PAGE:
We feel that the judgment of the trial court can be affirmed on a number of different theories. First of all, an insurer's right to subrogation has long been recognized and upheld in this state. Auto Owners' Protective Exchange v. Edwards (1922), 82 Ind. App. 558, 136 N.E. 577.

In Edwards, supra, the court stated that in the case of an indemnity policy, the insurer, after payment to the insured, becomes subrogated to the rights of the insured by operation of law:

"The general rule is that where the tortious conduct of a third party is the cause of a loss within the terms of a policy of insurance, then, upon payment of the loss, the insurer becomes subrogated by operation of law to whatever right the insured may have against the wrongdoer... . The wisdom of that rule is apparent. To permit the insured to receive payment from both the wrongdoer and the insurer would be to give him double compensation for his loss. The wrongdoer cannot be permitted to shield himself on the theory that the loss is covered by insurance; for the contract of insurance was not made for his benefit. Manifestly, it would be unjust to compel the insurer to suffer the consequences of the wrongful act of another." 82 Ind. App. at 563, 136 N.E. at 579.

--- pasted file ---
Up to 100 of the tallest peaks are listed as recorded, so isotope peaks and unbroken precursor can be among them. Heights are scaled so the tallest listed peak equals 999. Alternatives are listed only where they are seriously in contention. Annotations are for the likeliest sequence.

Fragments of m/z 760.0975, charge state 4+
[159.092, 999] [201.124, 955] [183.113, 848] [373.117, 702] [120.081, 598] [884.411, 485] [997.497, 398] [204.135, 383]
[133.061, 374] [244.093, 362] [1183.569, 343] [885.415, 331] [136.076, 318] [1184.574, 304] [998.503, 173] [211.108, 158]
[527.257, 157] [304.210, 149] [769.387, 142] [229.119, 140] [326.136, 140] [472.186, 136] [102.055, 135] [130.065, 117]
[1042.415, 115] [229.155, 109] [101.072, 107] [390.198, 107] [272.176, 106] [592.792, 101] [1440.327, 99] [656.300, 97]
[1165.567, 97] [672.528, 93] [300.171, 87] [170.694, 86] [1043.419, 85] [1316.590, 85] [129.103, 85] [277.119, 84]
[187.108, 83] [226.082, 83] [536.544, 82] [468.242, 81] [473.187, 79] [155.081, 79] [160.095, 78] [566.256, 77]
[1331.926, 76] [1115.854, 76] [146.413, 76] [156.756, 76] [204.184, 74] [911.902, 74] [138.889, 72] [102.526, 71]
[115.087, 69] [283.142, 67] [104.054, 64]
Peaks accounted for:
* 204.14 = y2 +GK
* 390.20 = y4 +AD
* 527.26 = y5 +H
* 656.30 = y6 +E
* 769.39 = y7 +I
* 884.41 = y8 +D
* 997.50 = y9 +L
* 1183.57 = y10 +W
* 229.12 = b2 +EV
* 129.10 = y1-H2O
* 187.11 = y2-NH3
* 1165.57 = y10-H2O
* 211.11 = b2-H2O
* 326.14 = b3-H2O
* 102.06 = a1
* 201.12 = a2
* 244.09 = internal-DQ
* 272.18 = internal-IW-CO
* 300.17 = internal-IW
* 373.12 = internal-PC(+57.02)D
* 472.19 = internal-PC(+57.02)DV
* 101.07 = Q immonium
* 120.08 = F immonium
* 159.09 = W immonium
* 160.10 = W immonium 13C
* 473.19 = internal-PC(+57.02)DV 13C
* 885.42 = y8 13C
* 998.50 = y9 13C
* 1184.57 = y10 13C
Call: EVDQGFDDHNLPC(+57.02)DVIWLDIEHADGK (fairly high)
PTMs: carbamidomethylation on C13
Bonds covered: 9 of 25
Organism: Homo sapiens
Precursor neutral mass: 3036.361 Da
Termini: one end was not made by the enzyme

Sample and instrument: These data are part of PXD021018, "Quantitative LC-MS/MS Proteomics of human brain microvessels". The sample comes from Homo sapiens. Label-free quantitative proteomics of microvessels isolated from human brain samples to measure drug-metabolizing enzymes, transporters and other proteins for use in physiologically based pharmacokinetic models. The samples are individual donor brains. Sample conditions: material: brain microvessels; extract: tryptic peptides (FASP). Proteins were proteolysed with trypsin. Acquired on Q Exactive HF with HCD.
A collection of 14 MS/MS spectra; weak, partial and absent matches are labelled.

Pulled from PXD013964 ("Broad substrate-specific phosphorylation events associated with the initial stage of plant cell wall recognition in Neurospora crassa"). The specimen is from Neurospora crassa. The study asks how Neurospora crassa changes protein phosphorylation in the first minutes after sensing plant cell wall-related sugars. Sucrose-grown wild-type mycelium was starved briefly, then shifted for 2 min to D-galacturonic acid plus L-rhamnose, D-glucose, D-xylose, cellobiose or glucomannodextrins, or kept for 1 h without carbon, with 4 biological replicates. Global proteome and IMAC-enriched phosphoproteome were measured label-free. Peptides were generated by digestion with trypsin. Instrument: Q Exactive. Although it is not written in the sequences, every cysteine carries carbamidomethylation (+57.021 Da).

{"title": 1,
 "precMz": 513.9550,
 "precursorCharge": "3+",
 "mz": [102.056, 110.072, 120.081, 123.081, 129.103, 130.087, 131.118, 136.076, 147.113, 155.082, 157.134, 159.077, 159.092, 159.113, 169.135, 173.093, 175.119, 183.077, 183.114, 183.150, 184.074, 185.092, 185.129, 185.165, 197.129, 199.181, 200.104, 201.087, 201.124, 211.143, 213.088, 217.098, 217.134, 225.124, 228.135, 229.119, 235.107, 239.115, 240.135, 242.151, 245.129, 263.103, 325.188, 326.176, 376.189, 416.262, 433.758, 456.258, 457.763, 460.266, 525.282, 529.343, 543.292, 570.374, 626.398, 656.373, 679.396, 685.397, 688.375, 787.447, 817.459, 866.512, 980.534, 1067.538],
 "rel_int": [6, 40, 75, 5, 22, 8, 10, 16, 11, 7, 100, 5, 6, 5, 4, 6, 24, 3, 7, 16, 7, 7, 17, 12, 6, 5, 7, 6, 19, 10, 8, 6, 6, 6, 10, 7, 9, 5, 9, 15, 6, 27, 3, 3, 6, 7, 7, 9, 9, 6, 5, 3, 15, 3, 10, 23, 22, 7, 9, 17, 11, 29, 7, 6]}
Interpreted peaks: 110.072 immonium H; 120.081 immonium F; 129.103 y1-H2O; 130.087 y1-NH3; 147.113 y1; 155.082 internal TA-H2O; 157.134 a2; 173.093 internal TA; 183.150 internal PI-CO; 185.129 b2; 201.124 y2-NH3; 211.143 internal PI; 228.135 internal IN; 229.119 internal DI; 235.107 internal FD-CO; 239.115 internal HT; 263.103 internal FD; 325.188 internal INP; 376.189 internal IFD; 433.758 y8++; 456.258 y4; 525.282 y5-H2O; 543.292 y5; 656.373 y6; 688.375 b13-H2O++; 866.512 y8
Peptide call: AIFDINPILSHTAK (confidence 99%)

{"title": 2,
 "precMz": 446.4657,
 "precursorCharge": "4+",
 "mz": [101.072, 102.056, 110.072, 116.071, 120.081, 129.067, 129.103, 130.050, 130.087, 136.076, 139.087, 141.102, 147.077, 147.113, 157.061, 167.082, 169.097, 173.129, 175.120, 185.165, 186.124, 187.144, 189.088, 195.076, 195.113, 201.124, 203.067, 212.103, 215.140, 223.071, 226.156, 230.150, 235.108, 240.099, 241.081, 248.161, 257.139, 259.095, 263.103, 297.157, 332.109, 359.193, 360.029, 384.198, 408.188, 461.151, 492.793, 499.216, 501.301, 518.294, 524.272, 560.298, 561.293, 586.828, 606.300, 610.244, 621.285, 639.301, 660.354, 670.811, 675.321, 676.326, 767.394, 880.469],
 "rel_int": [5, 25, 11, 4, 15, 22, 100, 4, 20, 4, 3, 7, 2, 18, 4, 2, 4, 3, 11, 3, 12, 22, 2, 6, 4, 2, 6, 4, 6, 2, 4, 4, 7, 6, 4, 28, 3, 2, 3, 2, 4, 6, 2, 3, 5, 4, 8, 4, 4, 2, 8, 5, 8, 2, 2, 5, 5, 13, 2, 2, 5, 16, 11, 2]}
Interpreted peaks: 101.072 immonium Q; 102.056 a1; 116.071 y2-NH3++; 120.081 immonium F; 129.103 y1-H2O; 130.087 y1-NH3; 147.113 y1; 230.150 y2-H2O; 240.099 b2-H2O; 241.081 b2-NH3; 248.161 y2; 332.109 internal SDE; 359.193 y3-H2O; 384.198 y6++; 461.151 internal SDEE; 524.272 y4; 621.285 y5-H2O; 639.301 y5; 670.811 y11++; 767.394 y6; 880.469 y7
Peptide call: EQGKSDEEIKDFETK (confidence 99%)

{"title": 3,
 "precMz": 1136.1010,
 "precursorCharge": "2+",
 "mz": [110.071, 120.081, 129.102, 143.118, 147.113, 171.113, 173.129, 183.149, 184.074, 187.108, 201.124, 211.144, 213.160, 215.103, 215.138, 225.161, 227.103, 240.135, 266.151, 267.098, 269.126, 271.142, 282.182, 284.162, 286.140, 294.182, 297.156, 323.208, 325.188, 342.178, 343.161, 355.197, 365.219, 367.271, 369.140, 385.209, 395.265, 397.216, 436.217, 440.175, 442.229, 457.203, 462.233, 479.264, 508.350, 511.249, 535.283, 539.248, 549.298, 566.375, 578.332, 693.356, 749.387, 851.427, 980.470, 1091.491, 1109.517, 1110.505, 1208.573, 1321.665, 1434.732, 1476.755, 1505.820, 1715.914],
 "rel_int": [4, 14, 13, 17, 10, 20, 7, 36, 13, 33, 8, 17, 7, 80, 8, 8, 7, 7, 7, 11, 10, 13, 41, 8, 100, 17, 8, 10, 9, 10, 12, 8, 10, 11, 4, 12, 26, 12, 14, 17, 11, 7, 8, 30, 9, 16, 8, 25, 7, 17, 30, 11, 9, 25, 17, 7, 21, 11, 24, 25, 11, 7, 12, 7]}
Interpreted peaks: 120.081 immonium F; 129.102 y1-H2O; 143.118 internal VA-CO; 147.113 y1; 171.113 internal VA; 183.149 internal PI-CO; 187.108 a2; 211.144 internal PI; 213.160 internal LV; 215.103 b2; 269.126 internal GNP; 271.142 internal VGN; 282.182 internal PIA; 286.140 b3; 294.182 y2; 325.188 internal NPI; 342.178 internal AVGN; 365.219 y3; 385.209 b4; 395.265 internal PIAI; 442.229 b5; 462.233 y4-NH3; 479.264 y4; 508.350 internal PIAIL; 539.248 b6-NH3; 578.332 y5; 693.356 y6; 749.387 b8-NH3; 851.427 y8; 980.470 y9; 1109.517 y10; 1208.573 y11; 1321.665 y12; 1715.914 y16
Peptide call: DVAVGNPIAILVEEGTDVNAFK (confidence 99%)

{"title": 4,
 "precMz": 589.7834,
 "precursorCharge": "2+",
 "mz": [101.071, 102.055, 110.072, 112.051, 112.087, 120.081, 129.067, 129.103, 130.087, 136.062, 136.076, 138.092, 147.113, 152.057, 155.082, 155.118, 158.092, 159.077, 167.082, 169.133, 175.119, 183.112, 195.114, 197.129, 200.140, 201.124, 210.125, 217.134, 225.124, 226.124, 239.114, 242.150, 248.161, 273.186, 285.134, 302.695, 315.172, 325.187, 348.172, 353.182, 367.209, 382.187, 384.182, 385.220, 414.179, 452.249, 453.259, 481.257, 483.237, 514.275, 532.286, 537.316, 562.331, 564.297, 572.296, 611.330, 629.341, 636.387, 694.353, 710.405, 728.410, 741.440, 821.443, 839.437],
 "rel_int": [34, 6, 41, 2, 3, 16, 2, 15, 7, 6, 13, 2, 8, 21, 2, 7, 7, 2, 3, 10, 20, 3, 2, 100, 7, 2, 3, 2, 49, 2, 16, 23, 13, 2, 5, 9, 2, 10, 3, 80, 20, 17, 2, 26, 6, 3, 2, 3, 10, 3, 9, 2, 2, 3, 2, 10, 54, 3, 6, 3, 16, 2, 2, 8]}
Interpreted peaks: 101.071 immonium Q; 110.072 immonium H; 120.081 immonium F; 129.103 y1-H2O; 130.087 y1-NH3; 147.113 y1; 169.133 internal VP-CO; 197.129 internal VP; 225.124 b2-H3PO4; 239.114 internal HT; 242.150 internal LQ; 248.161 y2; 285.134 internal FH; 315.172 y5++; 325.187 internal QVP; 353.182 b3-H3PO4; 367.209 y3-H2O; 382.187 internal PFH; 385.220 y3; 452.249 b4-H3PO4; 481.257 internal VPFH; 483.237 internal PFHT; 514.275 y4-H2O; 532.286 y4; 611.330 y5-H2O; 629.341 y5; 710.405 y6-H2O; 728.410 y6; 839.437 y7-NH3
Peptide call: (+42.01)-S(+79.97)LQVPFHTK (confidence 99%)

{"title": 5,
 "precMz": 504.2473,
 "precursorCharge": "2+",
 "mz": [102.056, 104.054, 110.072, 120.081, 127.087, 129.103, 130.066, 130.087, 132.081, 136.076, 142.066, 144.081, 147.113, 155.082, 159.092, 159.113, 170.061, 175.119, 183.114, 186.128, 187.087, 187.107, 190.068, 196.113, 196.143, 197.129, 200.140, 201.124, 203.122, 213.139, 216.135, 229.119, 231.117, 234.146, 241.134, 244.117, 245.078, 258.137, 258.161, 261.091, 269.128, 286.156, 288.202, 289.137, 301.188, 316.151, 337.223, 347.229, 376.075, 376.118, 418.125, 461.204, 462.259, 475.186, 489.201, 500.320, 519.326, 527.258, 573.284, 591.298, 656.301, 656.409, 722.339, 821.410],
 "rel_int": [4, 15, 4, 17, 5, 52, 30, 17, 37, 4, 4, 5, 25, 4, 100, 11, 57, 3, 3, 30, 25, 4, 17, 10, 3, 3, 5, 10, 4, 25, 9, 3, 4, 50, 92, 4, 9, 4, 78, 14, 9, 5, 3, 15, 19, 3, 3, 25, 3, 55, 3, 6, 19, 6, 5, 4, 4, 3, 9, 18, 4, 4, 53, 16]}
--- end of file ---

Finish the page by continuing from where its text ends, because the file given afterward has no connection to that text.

It is also well established in this State that a minor may be held liable on a contract for necessaries. Price v. Sanders (1878), 60 Ind. 310. The Indiana Supreme Court recently held that this can include reasonable medical services furnished to the child. Scott County School District 1 v. Asher (1975), 263 Ind. 47, 324 N.E.2d 496. The Court further held in Asher that the parents may be liable for the value of medical services furnished to their child as a result of the parents' duty of support:

"The parent also is liable because of his common law and, in some instances, statutory duty to support and maintain his child. [Citations omitted] ... This parental duty includes the provision of necessary medical care." 324 N.E.2d at 499.

The Rhode Island Supreme Court was faced with an almost identical situation in *396 Hamrick v. Hospital Service Corp. of Rhode Island (1972), 110 R.I. 634, 296 A.2d 15. In Hamrick, a seven-year old child received benefits under his father's group medical insurance. The child subsequently recovered a judgment against a third party and the insurance carrier sued for reimbursement under a subrogation clause in the group policy. The Rhode Island Court then framed the issue as follows: